12. Twenty-first-century Southern Baptists need not only to affirm the Bible’s truthfulness and the saving power of the gospel, but we need to evidence our concern for these matters by careful biblical interpretation and theological reflection, faithful churchmanship, proclamation, worship, repentance, and prayer.
I have three concerns about this introduction. First, I’m not convinced that SBC identity was ever fundamentally programmatic. Nor am I convinced that we are as culturally diverse today as Dockery suggests. If SBC identity did once revolve around having the same programs and orders of worship then shame on us. And we should not seek to correct this identity problem simply because it doesn’t work anymore, but because it is a wrong basis for unity and a sad basis for identity.
Second, though Dockery does issue several calls for unity in confession, there is no call to the centrality of the glory of God. Point 6, calling for dynamic orthodoxy sounds good, but it is not enough. The list of conversation partners makes me wonder what is meant by “orthodoxy.” (He lists Nicea, Chalcedon, Augustine, Bernard, Luther, Calvin, Wesley, the Pietists, and the revivalists.) It is not enough to have an orthodox doctrine of God. Our doctrine of God must make us God-centered in theology and practice. Our goals must all be subordinate to the chief end of glorifying and enjoying God.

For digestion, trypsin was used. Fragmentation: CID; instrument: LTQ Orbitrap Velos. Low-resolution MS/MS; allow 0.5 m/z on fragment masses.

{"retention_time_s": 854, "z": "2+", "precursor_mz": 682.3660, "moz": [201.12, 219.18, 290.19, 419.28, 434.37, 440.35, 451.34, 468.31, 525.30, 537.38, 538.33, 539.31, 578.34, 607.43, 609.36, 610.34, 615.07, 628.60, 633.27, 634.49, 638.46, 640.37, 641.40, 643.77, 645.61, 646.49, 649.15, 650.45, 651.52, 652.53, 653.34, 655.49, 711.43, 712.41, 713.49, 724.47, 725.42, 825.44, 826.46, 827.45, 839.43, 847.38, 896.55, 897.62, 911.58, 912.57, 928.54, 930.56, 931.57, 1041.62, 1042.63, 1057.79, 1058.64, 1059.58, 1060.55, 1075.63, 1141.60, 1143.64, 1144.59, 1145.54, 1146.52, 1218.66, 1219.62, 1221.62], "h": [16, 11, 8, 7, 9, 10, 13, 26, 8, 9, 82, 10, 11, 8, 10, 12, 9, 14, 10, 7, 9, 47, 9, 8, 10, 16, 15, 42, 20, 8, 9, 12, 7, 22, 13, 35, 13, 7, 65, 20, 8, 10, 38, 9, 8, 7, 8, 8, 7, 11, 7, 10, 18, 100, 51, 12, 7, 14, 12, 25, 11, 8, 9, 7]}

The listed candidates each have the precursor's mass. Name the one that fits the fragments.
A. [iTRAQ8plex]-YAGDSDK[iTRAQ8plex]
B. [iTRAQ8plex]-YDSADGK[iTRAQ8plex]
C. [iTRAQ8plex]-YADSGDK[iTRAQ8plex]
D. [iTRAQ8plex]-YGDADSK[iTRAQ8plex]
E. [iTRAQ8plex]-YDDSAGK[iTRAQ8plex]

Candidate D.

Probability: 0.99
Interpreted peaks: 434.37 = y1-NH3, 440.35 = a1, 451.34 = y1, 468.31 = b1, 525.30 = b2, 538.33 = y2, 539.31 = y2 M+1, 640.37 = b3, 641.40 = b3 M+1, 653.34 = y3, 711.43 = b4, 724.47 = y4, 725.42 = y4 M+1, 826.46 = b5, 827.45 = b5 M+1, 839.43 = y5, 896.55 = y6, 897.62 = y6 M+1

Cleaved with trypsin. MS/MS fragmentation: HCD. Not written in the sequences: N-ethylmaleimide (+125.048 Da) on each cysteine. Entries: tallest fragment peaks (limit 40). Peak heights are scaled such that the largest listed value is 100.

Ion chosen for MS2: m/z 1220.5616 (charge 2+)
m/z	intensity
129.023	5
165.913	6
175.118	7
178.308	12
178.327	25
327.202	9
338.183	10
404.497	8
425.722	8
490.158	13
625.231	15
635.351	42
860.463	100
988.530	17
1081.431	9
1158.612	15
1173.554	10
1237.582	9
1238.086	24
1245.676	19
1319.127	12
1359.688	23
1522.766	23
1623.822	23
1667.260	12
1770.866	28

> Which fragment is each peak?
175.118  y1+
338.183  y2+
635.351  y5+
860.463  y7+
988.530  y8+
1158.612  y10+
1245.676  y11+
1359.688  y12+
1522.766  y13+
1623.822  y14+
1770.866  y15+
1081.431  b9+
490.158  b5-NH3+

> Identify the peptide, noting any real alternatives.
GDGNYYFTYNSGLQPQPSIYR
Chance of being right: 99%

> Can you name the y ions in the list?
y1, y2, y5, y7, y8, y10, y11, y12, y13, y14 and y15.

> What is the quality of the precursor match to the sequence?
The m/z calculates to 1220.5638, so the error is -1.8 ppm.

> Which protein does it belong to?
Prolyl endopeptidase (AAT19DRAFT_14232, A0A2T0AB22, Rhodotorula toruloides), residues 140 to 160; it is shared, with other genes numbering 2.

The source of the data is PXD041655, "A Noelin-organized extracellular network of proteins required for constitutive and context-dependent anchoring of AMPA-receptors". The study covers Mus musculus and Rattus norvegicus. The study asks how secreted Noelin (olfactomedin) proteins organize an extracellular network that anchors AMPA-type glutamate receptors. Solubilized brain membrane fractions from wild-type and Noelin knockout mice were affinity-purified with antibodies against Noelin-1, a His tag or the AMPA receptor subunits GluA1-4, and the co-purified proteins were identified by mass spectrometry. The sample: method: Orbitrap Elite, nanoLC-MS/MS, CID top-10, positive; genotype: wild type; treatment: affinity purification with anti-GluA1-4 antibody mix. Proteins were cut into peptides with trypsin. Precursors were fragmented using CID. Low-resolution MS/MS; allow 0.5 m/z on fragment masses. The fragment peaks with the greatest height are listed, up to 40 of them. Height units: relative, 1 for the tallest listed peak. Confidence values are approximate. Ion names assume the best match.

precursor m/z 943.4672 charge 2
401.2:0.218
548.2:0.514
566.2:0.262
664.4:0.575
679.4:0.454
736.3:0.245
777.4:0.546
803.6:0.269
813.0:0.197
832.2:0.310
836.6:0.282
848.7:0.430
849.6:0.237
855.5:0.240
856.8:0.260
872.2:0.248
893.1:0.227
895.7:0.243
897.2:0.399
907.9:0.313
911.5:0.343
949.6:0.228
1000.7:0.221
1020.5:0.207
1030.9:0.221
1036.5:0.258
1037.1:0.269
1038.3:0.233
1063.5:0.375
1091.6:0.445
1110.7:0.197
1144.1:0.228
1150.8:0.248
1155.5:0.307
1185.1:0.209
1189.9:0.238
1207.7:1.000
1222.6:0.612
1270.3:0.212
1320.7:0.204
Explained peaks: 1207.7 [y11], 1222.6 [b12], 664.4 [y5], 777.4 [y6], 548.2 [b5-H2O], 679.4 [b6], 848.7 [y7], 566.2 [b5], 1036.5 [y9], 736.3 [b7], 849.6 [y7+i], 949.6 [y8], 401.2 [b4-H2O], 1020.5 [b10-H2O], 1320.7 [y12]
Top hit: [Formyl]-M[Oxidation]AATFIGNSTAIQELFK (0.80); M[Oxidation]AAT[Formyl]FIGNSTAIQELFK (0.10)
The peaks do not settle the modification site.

Third, the call to consensus around the gospel is good, but there is no definition of what is meant by gospel. When talking about ecclesiology he names specific points (“We must also clearly affirm the importance of worship, regenerate church membership, and local church autonomy and cooperation, as well as believer’s baptism and the Lord’s Supper.” 19) But when calling for gospel consensus the most that is said is “Jesus Christ and his atoning death for sinners” (20).
I very much appreciate his remark about getting the gospel right as prior to missions and evangelism. “We need to take a step back, not just to commit ourselves afresh to missions and evangelism, as important as that is. We need to commit ourselves foremost to the gospel, the message of missions and evangelism, the message that is found only in Jesus Christ and his atoning death for sinners” (20).
October 12, 2009
As an example of a good Christian theologian, John Owen observed two controlling principles (among others) that are instructive to all pastors, according to Dr. Rick Daniels. For one, he brought his theology to bear on the needs of the time. The pastor-theologian asks “What implications does this truth have for the lives of my people at this time?” Secondly, and more importantly because it will impact every other question, is the necessity to relate every truth to the Bible’s exposition of Christ. Dr. Daniels stated that Owen’s entire theological system is an exposition of Christ. Owen’s commitment to these two principles, and the way that he faithfully brings them together in treatises and sermons, is a model for contemporary pastor-theologians. We must see every truth in relation to Jesus Christ before bringing it to bear on the lives of His people.